Peace on Earth? How About Just at the Table?

SrAndHolidays

By Dr. Mike Simpson

Bonnie hung up the phone and turned to her husband. “Matt, I’m going to cancel our family Christmas dinner.” Stunned, Matt put down the TV remote and looked up at his wife, her face ashen. “Cancel the annual supper? Why?”

“That was Uncle Vincent. You know how he and Aunt Millicent never really get along? Well he was gloating over how the congressional candidate she loves – and he hates – lost the election. He says he can’t wait until Christmas to rub it in.”

This isn’t a far-fetched scenario at all, is it? As 2018 comes to a close, the single thing all political pundits, social scientists and ordinary Americans can agree on is that we are a divided people. With the holidays approaching we recognize our relatives and friends – who don’t necessarily get along splendidly even in the best of times – are going to be bringing lots of anxiety, uncertainty and aggravation with them as they gather. Accordingly, here are a few suggestions meant to promote peace, at least at the supper table.

First, support the leader. Every family has a soul who’s “in charge” and everyone knows who it is (rememberthat saying, “When Mama ain’t happy, ain’t nobody happy”). Make sure you “have that person’s back” at gatherings. If you happen to be the leader, then tell others you expect them to support and strengthen you. Conflicted families are universally anxious and supporting the leader tends to diminish family anxiety.

Second, encourage everyone to remember who’s important, rather than what’s important. Uncle Vinnie and Aunt Minnie may express real distaste for one another, but if one of them was in crisis and the other could help, the emotional distance between them would vanish. If they start to fuss, remind them, “Vinnie, it doesn’t matter how right you are, Minnie is still your only sister.” Encourage and reward respectful treatment with words and embraces.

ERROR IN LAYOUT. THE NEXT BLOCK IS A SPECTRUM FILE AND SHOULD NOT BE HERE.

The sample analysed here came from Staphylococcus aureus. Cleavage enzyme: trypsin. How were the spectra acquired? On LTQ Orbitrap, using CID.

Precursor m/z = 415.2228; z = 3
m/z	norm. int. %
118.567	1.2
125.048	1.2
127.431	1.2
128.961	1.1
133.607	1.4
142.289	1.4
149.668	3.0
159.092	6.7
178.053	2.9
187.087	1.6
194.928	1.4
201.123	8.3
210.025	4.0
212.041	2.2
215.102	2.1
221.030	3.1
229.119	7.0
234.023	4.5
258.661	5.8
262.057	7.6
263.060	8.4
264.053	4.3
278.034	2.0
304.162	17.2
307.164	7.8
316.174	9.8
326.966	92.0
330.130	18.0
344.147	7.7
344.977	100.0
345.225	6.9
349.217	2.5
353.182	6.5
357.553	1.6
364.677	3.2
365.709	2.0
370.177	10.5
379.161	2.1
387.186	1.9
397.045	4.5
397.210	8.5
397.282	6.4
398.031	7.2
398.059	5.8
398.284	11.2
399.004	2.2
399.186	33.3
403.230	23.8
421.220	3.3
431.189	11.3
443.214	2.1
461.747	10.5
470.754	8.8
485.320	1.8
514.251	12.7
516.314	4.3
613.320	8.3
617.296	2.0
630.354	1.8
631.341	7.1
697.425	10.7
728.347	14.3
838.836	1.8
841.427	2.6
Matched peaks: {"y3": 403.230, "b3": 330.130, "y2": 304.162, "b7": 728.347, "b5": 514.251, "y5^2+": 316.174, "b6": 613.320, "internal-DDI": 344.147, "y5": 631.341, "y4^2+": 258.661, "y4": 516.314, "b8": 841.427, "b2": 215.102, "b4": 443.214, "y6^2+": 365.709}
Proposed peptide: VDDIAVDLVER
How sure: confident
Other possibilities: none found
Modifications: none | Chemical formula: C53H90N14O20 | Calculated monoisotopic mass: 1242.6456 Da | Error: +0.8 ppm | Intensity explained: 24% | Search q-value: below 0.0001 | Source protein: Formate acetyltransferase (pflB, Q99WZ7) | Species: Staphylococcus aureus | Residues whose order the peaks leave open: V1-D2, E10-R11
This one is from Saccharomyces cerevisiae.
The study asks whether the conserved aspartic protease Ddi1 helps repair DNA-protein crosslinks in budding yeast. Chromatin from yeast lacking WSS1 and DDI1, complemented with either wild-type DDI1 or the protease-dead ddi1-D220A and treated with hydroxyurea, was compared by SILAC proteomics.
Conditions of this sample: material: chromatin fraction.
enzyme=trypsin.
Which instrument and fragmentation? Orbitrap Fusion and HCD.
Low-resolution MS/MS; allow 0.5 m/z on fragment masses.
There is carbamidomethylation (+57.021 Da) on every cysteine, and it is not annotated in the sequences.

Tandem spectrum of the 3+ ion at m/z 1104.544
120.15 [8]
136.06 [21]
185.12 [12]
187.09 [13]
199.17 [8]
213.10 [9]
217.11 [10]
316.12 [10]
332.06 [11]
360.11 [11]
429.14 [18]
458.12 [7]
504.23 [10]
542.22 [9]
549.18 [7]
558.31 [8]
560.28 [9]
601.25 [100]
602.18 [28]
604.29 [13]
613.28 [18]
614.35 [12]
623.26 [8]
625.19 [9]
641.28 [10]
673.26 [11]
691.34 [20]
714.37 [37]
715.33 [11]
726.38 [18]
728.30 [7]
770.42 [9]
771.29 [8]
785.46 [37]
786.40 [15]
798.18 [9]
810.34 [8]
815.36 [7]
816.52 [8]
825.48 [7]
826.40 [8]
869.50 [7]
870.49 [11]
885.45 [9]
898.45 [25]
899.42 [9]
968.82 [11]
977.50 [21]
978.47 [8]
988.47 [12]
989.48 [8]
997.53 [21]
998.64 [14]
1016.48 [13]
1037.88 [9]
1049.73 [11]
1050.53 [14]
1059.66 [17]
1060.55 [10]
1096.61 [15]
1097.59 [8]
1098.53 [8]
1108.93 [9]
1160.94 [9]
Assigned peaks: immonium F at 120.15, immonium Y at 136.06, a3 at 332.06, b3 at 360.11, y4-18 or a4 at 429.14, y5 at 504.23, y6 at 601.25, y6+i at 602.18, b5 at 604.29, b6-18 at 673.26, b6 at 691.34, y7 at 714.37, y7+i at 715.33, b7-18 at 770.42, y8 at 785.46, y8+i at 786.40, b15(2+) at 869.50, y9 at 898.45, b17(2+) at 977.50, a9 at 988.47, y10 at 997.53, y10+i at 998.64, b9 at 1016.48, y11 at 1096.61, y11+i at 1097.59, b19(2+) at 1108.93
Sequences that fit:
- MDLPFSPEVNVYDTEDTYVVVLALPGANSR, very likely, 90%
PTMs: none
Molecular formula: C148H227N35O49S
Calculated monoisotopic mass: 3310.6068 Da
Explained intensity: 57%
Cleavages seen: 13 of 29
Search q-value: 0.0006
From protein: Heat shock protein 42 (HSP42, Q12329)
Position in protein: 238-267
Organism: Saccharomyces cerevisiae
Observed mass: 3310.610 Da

Third – and this may seem counterintuitive – don’t be afraid to move toward mentioning issues rather than trying not to mention them. Trying to avoid the one thing that’s on everyone’s mind increases the whole family’s anxiety, as all await the inevitable explosion. The “elephant in the room” loses its power when it is pointed out, along with its boundaries. “Okay, Vinnie, you may now gloat for thirty seconds and then we’re getting on with supper.”

Finally, fourth, cultivate a shared sense of playfulness. Seriousness breeds anxiety and anxiety opens the door for conflict. Playfulness, on the other hand, washes seriousness away and opens the door to joy. If your job is to greet family members as they arrive, you will be able to recognize immediately who is in a serious mood and therefore in need of a big fat kiss. Almost every family also has a mischievous soul who loves to be disruptive. Such a person, properly instructed, can be a great ally in preventing things from getting too serious. After all, the holidays are important. Let’s don’t get serious about them!

A “third generation” Family Systems practitioner, Dr. Mike Simpson is the founder of Fix Your Family and a Family Wellness Coach who has used Family Systems to work with individuals and groups for the past 25 years. The author of the book Fix Your Family, he can be contacted through his website, fixyourfamily.org, email, 1fixyourfamily@nullgmail.com, or phone 336-257-9276.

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